I would say on one hand it is a musical work, some sounds can be listened in a truly musical way. For example, the melody of some bird songs, even the complex sounds of the rain. But another layer of listening is happening at the same time. One can hear the natural environement of these animals, the richness of an eco-system.

No soundwork would ever replace the experience of being in nature. But I hope these kinds of works can make people aware of some ecological questisons. Very often, when visiting the hills or mountains of Taiwan with friends, I would ask them to close their eyes and just listen to the sounds. It is an impressive experience going into the forest at night. You will be so aware, just like a simple organism trying to discover more.

Kwong Wing-ka: When you started “Chiayi Sound Project” , what came to your mind first?

Yannick Dauby: It was a commission project, and I was employed for doing this as a field recordist. I wasn’t invited as an artist. The original idea was very strange. The Cultural Affairs Department of the Chiayi County Government wanted us to record almost everything. They wanted us to spend one year for record all the sounds in the region – the nature, music, local stories, traditional regional activities, etc. When I read the content of the project, I thought it was impossible but we could try to do something by taking fragments of different elements, and see would happen with that. Of course I felt very excited. I used to live in Taipei and had some occasions to do some recording in different regions of Taiwan. But recording in only one area, through the many aspects of one region, is an opportunity to get a greater knowledge of the place.

I collaborated with Hsu Yen-ting, who had a background in journalism and an interest into sound. She can speak Taiwanese and, of course, I don’t. In Chiayi, you really need to know Taiwanese because some of the residents don’t know or don’t want to speak Mandarin. Actually, you know sometimes in Taiwan, we say Taipei is the “Kingdom of the Dragon in the Sky”, very different the rest of the country. So, being from France or from Taipei, in both case it is being a foreigner for Chiayi. And being a visitor can sometimes make things easier.

So yes, I think it hasn’t be difficult to feel involved in the project. Yen-Ting was doing the interviews which I was recording and I was focusing on the music, the human work and environmental sounds. After one year of just collecting the sounds, we gave the sounds to the local government but actually we didn’t feel they really appreciated the work done. Only the director of the Cultural Affairs Department and a few other people knew the value and importance of such field work. Probably other people working in these offices didn’t care because they thought nothing happened.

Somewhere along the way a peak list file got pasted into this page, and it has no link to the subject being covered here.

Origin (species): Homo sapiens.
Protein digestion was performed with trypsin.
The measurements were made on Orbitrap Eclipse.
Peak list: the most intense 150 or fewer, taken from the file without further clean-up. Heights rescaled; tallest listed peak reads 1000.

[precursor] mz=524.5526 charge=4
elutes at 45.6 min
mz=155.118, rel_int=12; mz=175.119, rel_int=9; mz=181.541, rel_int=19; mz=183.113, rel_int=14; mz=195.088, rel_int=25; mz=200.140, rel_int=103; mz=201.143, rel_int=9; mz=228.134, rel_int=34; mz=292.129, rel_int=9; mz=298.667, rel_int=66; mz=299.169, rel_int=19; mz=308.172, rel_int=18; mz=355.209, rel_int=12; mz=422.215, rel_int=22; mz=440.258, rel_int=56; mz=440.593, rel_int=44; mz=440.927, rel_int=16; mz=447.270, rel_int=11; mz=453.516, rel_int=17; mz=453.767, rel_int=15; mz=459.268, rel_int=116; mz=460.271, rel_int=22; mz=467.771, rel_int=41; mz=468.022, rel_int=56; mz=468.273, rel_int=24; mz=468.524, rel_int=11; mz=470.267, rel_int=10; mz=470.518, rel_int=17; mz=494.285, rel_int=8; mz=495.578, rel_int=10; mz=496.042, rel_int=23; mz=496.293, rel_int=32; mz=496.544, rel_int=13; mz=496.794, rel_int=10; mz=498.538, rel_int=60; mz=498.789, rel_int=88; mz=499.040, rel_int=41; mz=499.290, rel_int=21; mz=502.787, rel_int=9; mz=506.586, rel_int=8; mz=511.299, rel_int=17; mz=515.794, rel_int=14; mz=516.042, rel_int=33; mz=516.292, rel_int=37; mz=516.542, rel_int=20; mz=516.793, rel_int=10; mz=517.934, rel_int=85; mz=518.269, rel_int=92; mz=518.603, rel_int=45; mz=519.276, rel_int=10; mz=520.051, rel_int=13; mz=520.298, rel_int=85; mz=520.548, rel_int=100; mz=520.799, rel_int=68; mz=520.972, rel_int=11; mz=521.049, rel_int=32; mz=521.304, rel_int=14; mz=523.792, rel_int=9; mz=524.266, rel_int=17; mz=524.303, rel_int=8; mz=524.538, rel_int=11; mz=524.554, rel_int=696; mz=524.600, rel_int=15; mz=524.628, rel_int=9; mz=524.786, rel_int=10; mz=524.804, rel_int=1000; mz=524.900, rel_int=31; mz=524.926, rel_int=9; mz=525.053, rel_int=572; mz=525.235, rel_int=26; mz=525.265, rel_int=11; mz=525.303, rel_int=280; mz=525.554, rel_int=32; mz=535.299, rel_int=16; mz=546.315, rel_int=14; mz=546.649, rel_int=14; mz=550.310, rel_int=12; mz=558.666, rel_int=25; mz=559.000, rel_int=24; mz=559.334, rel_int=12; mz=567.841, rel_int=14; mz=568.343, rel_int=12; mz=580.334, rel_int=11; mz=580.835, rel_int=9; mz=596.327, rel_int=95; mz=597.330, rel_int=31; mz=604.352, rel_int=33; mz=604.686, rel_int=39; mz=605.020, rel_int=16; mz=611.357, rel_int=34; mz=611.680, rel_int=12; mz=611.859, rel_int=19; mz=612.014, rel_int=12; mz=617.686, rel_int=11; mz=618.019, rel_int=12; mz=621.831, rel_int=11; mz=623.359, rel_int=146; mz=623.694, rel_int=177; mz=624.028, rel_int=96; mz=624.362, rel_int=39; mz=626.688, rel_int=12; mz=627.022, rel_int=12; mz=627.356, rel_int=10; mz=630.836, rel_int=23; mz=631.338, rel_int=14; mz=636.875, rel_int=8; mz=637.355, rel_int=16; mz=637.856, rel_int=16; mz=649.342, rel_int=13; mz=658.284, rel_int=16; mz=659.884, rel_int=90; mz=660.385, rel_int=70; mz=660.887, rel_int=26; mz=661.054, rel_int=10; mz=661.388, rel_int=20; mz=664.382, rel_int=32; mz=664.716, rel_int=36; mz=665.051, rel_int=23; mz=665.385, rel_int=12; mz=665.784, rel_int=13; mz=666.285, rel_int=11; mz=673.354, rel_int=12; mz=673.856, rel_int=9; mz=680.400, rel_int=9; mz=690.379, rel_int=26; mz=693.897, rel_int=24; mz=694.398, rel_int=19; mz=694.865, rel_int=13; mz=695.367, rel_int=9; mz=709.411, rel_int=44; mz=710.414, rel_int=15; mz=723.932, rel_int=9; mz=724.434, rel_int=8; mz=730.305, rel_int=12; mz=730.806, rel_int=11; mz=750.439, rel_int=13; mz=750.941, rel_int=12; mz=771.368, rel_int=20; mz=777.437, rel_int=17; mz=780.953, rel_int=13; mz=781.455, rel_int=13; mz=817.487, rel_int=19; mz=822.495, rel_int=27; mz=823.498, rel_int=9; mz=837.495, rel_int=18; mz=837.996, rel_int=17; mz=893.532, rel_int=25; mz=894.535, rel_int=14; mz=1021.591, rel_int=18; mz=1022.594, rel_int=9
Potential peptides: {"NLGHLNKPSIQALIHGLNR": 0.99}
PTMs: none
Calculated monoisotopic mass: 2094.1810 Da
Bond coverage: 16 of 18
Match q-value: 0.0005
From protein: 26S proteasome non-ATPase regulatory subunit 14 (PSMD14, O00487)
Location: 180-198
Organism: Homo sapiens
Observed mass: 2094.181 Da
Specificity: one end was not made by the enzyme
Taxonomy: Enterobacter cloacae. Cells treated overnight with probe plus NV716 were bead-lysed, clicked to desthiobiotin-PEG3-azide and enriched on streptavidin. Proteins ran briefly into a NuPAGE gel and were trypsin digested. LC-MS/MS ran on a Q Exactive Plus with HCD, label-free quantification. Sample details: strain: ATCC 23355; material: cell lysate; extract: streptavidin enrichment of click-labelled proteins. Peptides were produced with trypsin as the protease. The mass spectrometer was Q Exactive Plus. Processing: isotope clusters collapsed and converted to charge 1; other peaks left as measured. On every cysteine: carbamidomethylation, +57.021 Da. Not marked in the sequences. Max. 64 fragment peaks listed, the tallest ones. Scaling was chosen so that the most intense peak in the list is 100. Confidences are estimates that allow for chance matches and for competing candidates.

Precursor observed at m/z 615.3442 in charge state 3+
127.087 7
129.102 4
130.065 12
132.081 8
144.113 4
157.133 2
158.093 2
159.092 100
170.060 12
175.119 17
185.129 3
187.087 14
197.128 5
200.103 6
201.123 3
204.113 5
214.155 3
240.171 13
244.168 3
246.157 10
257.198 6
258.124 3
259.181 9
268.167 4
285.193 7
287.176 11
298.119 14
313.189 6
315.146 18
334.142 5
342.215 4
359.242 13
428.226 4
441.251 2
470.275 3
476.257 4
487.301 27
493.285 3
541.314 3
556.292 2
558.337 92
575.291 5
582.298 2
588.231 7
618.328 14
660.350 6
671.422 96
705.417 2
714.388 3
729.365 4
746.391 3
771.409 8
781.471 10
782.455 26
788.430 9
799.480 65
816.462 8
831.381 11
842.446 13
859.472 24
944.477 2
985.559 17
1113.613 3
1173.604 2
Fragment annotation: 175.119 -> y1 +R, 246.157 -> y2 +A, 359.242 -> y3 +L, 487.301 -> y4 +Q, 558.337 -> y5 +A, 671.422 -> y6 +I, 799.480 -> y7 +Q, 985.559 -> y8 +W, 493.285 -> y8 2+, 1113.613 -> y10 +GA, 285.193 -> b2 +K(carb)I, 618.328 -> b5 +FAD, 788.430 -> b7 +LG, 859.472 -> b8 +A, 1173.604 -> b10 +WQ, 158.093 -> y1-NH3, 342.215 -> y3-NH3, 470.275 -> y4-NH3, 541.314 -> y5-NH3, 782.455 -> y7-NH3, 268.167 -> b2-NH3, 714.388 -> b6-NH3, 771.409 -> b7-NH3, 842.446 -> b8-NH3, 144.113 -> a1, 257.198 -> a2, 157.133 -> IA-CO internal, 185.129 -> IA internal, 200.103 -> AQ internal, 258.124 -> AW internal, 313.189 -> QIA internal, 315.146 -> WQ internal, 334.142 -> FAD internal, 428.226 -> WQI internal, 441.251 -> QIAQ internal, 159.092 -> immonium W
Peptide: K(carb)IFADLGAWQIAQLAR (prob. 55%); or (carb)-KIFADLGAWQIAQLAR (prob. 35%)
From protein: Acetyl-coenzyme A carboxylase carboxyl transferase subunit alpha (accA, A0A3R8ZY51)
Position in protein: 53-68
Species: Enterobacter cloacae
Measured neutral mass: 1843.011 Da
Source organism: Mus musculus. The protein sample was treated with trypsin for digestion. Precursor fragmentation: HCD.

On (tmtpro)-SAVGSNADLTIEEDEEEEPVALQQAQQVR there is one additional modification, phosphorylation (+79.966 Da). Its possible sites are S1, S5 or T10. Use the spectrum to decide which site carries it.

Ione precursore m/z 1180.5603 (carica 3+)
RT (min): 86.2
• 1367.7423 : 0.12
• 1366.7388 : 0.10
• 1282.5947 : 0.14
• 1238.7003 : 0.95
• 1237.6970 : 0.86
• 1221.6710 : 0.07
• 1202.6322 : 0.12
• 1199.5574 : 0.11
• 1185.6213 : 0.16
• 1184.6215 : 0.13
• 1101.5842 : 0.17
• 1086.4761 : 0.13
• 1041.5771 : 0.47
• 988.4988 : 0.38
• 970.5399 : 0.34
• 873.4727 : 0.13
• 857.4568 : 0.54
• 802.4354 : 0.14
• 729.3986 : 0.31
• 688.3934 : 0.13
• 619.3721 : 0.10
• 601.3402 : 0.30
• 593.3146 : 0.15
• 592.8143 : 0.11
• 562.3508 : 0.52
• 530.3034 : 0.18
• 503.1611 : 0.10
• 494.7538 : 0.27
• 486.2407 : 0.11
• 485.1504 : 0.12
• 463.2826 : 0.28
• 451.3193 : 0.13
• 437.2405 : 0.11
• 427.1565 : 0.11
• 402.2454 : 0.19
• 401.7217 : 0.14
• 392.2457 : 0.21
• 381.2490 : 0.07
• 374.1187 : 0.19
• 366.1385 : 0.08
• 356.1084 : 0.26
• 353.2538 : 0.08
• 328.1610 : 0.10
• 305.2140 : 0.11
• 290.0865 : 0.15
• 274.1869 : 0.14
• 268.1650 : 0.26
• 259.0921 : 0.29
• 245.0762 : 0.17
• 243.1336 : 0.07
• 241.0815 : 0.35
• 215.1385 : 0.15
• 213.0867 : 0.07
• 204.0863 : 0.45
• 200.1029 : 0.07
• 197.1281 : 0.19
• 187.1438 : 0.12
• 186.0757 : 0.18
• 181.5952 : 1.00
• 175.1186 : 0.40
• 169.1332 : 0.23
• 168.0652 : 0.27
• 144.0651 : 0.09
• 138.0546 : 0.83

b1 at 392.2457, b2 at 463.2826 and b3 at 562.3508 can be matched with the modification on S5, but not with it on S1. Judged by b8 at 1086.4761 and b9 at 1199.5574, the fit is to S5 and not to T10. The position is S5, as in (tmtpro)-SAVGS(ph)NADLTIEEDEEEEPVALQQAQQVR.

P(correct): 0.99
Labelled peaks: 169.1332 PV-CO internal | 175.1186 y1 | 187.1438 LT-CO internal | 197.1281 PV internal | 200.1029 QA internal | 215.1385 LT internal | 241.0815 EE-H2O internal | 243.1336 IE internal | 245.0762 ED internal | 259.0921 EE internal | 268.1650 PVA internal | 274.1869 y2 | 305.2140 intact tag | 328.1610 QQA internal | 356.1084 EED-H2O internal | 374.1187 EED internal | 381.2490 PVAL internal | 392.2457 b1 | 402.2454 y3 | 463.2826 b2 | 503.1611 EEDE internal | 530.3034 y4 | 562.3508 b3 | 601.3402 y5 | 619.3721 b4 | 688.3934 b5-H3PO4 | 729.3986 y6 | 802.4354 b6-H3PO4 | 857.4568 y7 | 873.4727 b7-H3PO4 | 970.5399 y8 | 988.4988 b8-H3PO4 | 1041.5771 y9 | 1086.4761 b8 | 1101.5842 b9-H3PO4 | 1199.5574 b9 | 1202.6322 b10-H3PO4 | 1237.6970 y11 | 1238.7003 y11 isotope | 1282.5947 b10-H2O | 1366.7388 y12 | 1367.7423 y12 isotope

I would say this project somehow changes me. People may think I’m a foreigner and white, and I may spend all my life in Taiwan, speaking Mandarin, Taiwanese and Hakka very well.I have always been considered a foreigner for years. But being here with one year of experience in Chiayi, I acquired an experience of the place that Taiwanese people can have.

I would say this project somehow changed me. People may look at me as a white foreigner (which I am) and even if I spend all my life in Taiwan, learn how to speak a perfect Mandarin, Taiwanese and Hakka, I will still be considered as this foreigner. But being here with one year of experience in Chiayi, I acquired an experience of the place which is rare, that allowed me to change my idea about this status : a foreigner isn’t someone who doesn’t understand the place where he lives, but a foreigner is someone who can and should learn more about the local environment and history.

It’s a positive process rather than a negative status.

Kwong Wing-ka: How did you choose the objects of recording when you were working on the project?

Yannick Dauby: The preliminary research was done by Yen-Ting. I couldn’t do it because I can’t read Chinese. But I could ask advices to some friends, like the person who guided us to discover the birds in the mid-altitude mountains of Chiayi. This guy was introduced by my friend, a bird watcher in Taipei. I rely more on oral transmission, asking questions, discussing. Yen-Ting would do a research through articles and of course connect the local people first.

This part is quite important, because you need to know where you want to go. But the reality would never be what you expect. When you start a recording session, never ever think it is predictable; it is always unpredictable. For example, we planned to record a traditional event in Yizhu, groups of villagers releasing the pigeons. Each pigeon has an instrument at their back; it’s a whistle. When they fly into the sky, the whistles will make a flute-like sound. So, we were very excited to go but when we arrived, there was a huge event, they used powerful loudspeaker for playing some recorded music, and people were speaking extremely loudly. Even the children who were invited to attend the event couldn’t hear anything from the pigeons. So, the recording were just like a very noisy environment, such as a night market.